How To Avoid a Wrong Turn in Your Student Loan Repayment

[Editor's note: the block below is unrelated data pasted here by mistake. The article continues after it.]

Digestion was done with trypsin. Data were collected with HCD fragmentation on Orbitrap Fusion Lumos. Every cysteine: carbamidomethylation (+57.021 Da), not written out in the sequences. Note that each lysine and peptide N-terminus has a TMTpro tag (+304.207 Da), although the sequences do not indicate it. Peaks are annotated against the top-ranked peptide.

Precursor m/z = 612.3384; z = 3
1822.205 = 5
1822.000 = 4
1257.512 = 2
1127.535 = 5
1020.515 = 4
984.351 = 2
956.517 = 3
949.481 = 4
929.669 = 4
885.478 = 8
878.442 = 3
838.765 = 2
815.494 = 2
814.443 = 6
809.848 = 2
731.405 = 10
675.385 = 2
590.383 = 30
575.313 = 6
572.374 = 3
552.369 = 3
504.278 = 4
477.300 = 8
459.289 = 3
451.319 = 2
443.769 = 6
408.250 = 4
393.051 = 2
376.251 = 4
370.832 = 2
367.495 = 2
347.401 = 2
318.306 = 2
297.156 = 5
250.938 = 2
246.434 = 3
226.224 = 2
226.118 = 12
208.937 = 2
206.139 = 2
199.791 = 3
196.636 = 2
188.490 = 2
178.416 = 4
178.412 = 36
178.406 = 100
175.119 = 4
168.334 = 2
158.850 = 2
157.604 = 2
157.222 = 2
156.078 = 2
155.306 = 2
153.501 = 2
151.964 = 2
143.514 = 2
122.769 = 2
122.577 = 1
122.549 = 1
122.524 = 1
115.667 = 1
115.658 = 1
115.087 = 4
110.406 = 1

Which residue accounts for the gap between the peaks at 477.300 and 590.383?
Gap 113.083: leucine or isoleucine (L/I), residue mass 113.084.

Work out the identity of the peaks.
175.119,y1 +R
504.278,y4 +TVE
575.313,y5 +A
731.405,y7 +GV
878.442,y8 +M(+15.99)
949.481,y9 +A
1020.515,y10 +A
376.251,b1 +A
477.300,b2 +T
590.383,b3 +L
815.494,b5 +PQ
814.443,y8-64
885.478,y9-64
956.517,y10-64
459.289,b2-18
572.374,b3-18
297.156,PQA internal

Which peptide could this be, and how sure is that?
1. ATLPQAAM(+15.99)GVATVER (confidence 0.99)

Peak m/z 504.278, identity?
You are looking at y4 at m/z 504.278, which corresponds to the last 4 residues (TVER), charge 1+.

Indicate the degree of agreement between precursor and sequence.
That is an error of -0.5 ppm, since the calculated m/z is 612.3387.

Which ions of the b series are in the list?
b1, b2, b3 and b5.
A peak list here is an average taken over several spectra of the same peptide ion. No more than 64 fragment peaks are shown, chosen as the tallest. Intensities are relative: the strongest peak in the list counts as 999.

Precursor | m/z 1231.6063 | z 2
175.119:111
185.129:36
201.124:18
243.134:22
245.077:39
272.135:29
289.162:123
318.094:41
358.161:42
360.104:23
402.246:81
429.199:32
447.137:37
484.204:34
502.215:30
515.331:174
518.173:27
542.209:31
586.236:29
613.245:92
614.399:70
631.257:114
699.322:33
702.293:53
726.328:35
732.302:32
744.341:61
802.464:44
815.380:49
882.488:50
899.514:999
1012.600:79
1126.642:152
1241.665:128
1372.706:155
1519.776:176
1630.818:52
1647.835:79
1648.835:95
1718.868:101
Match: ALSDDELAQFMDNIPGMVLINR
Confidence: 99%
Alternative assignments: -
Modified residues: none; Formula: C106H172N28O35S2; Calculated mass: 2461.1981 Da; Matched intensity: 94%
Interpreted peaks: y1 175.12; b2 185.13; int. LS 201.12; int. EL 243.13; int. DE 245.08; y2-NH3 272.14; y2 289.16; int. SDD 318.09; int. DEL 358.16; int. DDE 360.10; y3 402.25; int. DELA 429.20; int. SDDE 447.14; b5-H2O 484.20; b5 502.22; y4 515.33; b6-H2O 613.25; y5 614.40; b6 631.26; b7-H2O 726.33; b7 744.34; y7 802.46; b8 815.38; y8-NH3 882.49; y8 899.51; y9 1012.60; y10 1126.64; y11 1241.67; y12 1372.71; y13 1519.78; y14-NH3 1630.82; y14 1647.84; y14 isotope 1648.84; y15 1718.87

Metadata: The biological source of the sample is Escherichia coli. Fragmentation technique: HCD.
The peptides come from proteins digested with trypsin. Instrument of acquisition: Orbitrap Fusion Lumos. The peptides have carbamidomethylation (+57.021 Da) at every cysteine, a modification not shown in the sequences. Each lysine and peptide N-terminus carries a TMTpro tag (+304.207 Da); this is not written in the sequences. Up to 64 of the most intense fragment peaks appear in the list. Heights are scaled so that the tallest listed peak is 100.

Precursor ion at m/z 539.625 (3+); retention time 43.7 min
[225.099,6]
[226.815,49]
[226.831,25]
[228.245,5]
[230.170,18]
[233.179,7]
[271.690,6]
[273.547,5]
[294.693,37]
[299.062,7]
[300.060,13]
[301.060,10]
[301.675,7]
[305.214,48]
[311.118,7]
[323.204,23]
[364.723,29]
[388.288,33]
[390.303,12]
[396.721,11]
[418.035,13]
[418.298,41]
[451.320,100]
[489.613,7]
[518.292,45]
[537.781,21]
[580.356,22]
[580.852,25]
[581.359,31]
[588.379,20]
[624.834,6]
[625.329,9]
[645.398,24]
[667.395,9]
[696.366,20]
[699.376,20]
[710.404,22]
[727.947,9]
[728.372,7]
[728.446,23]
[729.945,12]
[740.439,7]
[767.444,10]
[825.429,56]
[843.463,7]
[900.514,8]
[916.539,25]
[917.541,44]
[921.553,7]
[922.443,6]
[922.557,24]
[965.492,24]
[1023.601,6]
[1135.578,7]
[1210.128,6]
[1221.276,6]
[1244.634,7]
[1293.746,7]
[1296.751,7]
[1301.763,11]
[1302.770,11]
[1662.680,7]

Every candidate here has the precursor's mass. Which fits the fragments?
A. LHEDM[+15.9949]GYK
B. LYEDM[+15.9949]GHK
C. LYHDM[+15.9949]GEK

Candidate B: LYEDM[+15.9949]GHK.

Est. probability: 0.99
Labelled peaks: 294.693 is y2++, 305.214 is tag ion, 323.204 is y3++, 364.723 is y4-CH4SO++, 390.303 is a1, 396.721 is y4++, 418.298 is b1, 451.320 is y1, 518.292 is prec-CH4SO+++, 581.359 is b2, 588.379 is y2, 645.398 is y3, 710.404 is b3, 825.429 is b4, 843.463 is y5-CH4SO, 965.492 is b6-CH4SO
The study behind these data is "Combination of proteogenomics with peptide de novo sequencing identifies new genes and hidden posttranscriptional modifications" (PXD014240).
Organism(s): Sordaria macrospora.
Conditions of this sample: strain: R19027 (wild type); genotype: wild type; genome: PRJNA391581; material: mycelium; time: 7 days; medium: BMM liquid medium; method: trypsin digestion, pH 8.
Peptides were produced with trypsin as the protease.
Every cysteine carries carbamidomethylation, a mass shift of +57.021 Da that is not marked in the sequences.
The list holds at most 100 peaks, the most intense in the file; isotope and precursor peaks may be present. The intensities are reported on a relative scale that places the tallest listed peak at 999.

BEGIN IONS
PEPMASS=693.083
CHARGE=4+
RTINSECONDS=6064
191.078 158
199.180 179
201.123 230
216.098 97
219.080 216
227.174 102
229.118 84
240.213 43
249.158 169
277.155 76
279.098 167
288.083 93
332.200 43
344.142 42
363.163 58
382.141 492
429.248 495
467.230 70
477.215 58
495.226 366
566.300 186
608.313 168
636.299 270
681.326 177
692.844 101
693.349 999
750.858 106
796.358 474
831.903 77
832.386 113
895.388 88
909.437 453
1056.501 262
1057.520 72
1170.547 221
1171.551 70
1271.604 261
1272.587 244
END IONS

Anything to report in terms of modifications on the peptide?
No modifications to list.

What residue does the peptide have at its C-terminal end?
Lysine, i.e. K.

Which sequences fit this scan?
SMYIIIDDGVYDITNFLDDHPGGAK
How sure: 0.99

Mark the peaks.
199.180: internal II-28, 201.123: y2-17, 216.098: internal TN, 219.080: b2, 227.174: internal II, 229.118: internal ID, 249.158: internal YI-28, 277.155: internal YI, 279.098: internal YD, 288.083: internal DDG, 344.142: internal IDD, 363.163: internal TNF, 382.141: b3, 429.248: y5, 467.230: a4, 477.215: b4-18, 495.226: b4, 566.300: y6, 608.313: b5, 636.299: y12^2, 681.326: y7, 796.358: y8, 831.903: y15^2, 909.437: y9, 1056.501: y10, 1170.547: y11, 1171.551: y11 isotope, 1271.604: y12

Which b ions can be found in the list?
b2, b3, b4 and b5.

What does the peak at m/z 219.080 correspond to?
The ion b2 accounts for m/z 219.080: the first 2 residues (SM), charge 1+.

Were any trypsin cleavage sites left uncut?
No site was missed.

Avoiding Another Wrong Turn Now that you’ve asked for directions, you’re better equipped to take action and get yourself back on the road to repayment. By putting it off or just crossing your fingers and hoping for the best, you risk heading down more unfortunate detours and creating even more problems – missed payments, mounting interest expenses, even loan default. To make sure you understand the potential pitfalls of student debt, let’s take a look at some of the consequences. While financial hardship can strike quickly, defaulting on a student loan takes time. Federal loans go into default after 270 days of non-payment. For private loans, the timeframe is shorter: typically 120 days. But no matter how long it takes to default, the negative consequences remain the same. Here’s a rundown of the most common ones. Credit Bureau Reporting Missed payments alone can show up on your credit report and bring down your score. If you go into default, this effect is much more severe. The default will stay on your report for seven years and can affect more than just your credit score. Employers and landlords are just some of the people who might utilize a credit report to evaluate if you are a good fit. Legal Action: Lenders have the right to take legal action and use collection agents to receive payment on unpaid loans. This can go well beyond stern letters and pesky phone calls. You could find yourself in court and in need of a lawyer. Government Action: If you default on a student loan, the federal government may have the right to enforce repayment by garnishing your wages – in other words, taking money directly out of your pay checks. Income tax returns can also be seized until your loan is repaid, and for some occupations, the government can suspend or revoke your professional license if you default on a loan. Other Penalties: Further consequences can include a request for payment in full, refusal of deferment or forbearance, and the addition of fees or collection costs to your balance. Also, if an existing student loan goes into default, you cannot qualify for additional financial aid for school. After Default: Federal Loans Getting your federal student loan out of default can be financially challenging. You’ll need to make a certain number of consecutive payments within 20 days of their respective due dates. You’ll also need to formally apply for what’s called rehabilitation. Only when you’ve cleared these obstacles and gotten yourself properly back on the road to repayment will the default be removed from your credit report. FYI: Private Loans Keep in mind that you may not be taking this trip alone. If someone is a cosigner on your loan, that person can be held responsible for payments that you’re not able to make yourself. Because your loan appears on your cosigner’s credit report, that missed or late payment or default negatively affects their credit rating too. One wrong turn that many people make is simply trying to move their student loan balance over to another creditor. Transferring balances to a credit card or taking out a new personal loan to cover student debt may offer a short-term fix, or at least a break from the collection notices, but you still have the debt, often with a new set of fees and interest added. It’s Using the guidance that’s been presented and knowing the consequences should help you get back on the road to repayment. After all, it’s easier to get where you’re going when you have clear directions.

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